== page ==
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Cardboard Turn Applique
By Mary Asper, Green Mountain Designs

 

Cardboard turn appliqué is a wonderful way to make simple shapes like flowers, leaves, hearts and those ever-frustrating circles come out absolutely perfect!!

Many sources are available for you to choose a shape to appliqué; cookie cutters, coloring books, books about appliqué - even magazines and posters have great shapes you can trace to make your appliqué designs,  Lots of sharp points do not work well with cardboard turn, but, any type of curve or circle is a breeze!

To make your template, trace the design you have chosen on to heavy cardboard; framing matt works wonderfully.  Oaktag is not really heavy enough to last, but even lightweight cardboard boxes make good template material.   Draw the design twice, each far enough away from the other that you can add 1/4" seam allowance to one of the designs.  There is a tiny little bronze-colored disc for marking 1/4" seam allowances that would work great here - or use whatever your favorite tool is for adding seam allowances.  Cut out both the templates: one with no seam allowance and one with the seam allowance added.

Now lay the template WITH the seam allowance on the wrong side of your fabric.  Trace around.  I like to use a #2 sharp lead pencil; you could also use any marking tool such as chalk rollers, colored fabric marking pencils, chalk pencils, etc.  Just avoid the blue or purple markers that disappear by themselves - these have been known to leave traces of themselves behind.  Even the markers that wash out with water are questionable, so be on the safe side and use something else. 

Then lay the NON seam allowance template on the design you have  traced, centering so seam allowance is equal (or nearly so) on the OUTSIDE line

Using a doubled, knotted thread, baste around circumference of design, placing your stitches in the seam allowance you drew.  Leave long threads at the end,  Once done basting, lay the heavy cardboard template in the center of the fabric; tie off the ends of the thread securely, and give a final press.

Viola!!  You will have a perfect circle - or a nice pointy leaf - or a heart with all its curves and points in the right places.   And it's soooo simple!

To appliqué the design to your background fabric, use a fine quality matching thread.  Silk thread is wonderful if you can get it; fine machine embroidery thread (60 wt.) works well; even a fine quality long staple cotton will suffice if you are careful with your stitches.  Using a single, unknotted thread, bring your needle up from the back through the fold of fabric where the seam allowance is turned under.  Hold on to the end of your thread for a few stitches, then secure it under the stitching later - Knots make bumps.  If the point of your needle comes right up through the fold, your stitches will not show.  Re-insert your needle into the background fabric, right underneath where you brought it out - making the tiniest of little stitches to hold your appliqué design in place.

Now that you can make any size, shape, or style of flower or vegetable that your quilt design heart desires, how about stems?  Let's do BIAS STEMS.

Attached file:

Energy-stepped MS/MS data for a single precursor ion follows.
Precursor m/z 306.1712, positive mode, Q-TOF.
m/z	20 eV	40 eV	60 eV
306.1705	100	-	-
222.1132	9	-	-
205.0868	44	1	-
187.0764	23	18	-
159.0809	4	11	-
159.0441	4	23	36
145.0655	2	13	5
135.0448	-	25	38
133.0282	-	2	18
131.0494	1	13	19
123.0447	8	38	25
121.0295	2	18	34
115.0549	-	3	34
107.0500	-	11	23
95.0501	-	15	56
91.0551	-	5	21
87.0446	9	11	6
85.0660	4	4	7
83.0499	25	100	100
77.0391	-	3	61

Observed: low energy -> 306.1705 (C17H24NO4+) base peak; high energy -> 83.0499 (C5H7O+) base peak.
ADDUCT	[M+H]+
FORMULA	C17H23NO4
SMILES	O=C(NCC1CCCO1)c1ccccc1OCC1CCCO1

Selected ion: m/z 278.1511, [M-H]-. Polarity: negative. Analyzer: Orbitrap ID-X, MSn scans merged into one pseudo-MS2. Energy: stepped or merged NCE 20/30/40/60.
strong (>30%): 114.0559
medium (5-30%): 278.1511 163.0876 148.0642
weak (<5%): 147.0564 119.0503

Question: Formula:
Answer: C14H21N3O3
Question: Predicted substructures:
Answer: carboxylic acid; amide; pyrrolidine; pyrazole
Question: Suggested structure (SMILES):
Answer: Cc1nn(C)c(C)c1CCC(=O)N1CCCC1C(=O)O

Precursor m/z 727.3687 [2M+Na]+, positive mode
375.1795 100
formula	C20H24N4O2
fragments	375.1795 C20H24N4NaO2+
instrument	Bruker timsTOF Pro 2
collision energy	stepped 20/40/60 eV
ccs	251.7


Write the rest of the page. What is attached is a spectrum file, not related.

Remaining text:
1.    Mark a 45 degree angle line on your fabric, a single line is fine.  Use the 45 degree angle line on your quilting ruler, lining it up with the straight edge of the fabric.  Cut across the fabric at this angle, making a bias edge.

2.    Cut several strips of bias -   how many depends on how long your vine or your stems will be.  I generally cut mine 1 1/4" ; you may want fatter or narrower stems so adjust the width according to your preference.  This strip will be folded in half. then stitched with a scant seam allowance, so be sure to allow yourself some room.

3.    If the strips are long enough to do stems just as they are, then skip to step 4.  If you need more length, seam the strips, RST, opposing the angles at the end and offsetting by 1/4". (Wish I had pictures I could show you!!  Anyway - one angle will point up toward the left; the other point down toward the right.  When you set the two together they will be 1/4" different on the outside raw edges; this is necessary with bias to make a smooth seam.  Hope this makes sense!)

4.    Press the bias strip in half, wrong sides together, pressing seams flat as you go.  Do not use much steam, and be careful not to stretch the bias as you press.

5.    Draw the design - vine, stem, whatever - on to your background fabric, using fabric markers as suggested above.   Lay the bias strip with its raw edge slightly to the left of your drawn design, leaving about 1/8" of blank fabric in between , depending on how wide your strip is.   Pin the vine or stem in place.  A nice thing about bias - whatever curves or designs you can picture for your design will work, because bias bends nicely. The thinner the bias, the more of a bend you can get.

6.    Stitch the bias in place, using a scant  seam allowance.  Be sure to catch both raw edges in your stitching.

7.    Flip the bias strip over so it covers the design you have drawn and the seam you just made.  The folded edge is now to the right of your drawn design, hopefully  the bias is just about centered over the design.  Pin in place.

8.    Now appliqué the stem/vine in place as you did the cardboard turn appliqué above.

The cardboard turn method, as well as the bias stem method, can be used for invisible machine appliqué as well as hand appliqué, depending on your preference.

Now you're all ready to create a fabric flower garden of your own design - have fun, but don't neglect those outside *real* gardens totally, OK?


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